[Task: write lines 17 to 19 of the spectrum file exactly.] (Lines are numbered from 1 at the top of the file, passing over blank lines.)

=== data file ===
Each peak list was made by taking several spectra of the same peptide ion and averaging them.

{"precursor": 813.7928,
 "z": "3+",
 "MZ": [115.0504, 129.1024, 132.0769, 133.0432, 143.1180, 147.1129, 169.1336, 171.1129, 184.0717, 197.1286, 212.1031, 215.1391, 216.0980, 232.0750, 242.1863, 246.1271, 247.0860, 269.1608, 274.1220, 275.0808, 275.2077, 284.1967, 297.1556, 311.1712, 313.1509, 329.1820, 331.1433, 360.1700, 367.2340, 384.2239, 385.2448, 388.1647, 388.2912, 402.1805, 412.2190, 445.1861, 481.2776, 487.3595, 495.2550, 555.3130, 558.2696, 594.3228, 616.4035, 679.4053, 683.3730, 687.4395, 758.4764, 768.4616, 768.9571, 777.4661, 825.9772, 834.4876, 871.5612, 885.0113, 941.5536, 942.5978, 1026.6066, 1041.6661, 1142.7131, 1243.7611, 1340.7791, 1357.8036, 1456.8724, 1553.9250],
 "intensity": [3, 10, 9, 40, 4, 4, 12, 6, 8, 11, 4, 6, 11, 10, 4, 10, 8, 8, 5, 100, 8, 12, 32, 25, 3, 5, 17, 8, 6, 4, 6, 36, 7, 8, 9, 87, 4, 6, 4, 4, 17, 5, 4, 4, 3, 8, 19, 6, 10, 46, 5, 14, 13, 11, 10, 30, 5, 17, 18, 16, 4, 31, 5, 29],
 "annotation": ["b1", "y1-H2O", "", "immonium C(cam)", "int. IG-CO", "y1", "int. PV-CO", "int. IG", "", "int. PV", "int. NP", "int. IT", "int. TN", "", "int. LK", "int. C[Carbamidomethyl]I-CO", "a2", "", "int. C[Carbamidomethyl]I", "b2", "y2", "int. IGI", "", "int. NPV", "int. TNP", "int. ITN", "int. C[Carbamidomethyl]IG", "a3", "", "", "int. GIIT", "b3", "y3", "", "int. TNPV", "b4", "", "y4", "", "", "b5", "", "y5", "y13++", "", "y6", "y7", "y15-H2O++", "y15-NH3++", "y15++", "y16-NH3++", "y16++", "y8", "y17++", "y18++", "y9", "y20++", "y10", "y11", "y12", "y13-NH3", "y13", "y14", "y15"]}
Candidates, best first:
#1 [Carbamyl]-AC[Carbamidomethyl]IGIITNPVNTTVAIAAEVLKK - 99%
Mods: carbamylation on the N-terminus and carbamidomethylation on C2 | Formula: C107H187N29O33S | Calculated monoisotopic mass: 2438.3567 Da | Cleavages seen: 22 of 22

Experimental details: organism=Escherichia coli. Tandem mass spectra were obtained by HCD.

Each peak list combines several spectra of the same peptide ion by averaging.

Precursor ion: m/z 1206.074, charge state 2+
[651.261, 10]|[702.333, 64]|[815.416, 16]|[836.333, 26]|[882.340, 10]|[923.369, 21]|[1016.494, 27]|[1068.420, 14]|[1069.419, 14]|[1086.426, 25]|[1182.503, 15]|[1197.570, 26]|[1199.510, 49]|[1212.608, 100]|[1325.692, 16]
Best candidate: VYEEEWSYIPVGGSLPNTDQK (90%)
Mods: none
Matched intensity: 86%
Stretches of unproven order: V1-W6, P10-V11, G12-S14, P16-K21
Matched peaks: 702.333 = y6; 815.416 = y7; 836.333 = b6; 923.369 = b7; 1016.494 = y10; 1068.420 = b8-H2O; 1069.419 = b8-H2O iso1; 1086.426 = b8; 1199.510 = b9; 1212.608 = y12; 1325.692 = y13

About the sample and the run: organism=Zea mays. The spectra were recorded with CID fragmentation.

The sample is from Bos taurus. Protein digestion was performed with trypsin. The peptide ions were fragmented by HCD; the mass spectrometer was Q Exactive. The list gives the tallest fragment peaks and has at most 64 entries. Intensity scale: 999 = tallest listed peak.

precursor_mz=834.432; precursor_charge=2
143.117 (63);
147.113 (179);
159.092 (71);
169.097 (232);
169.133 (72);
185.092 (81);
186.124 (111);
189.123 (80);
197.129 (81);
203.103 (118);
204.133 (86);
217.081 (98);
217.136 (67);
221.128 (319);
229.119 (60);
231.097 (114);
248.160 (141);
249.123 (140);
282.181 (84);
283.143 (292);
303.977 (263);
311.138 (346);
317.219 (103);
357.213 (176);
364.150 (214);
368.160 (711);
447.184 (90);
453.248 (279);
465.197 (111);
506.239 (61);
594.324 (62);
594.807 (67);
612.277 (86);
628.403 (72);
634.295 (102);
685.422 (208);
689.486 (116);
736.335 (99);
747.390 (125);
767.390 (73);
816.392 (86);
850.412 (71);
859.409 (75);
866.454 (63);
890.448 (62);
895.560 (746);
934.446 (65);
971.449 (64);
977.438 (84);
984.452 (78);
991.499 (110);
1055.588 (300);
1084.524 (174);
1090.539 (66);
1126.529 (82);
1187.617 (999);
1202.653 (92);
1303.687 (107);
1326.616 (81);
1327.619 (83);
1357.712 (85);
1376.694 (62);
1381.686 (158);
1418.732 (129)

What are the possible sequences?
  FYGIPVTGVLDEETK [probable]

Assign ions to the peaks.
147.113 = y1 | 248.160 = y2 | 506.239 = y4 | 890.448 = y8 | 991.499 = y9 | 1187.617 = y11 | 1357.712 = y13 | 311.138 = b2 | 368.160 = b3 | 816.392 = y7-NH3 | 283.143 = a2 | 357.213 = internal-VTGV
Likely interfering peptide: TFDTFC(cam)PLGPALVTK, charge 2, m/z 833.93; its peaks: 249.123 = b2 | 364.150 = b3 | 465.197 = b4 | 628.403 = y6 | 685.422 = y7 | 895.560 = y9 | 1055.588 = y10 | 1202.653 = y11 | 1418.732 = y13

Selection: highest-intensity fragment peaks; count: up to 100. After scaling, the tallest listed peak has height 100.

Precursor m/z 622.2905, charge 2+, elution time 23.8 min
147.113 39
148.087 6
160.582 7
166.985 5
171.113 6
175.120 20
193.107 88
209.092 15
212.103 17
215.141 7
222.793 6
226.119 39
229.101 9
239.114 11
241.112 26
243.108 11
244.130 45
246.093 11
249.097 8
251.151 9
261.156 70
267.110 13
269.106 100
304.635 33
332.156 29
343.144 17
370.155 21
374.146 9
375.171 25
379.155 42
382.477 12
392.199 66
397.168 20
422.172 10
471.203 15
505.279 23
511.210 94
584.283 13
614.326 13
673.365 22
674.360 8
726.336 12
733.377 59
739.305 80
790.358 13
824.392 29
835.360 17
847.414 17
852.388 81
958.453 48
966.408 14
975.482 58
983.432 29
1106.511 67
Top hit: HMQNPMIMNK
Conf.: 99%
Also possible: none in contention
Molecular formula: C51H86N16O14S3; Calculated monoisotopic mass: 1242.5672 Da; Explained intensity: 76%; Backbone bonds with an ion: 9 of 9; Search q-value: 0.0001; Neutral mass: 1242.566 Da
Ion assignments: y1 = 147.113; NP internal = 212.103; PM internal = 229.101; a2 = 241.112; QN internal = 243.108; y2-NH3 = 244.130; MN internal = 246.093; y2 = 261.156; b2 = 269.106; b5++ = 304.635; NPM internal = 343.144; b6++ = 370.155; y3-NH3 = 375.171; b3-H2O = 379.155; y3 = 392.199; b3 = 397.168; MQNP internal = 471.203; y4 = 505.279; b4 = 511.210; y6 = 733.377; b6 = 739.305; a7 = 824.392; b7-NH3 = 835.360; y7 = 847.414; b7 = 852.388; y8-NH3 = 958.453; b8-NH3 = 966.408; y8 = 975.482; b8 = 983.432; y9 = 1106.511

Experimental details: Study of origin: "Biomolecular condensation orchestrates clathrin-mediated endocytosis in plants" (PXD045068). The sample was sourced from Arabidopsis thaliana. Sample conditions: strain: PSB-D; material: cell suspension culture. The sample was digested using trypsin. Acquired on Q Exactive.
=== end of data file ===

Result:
Stretches of unproven order: V1-W6, P10-V11, G12-S14, P16-K21
Matched peaks: 702.333 = y6; 815.416 = y7; 836.333 = b6; 923.369 = b7; 1016.494 = y10; 1068.420 = b8-H2O; 1069.419 = b8-H2O iso1; 1086.426 = b8; 1199.510 = b9; 1212.608 = y12; 1325.692 = y13

About the sample and the run: organism=Zea mays. The spectra were recorded with CID fragmentation.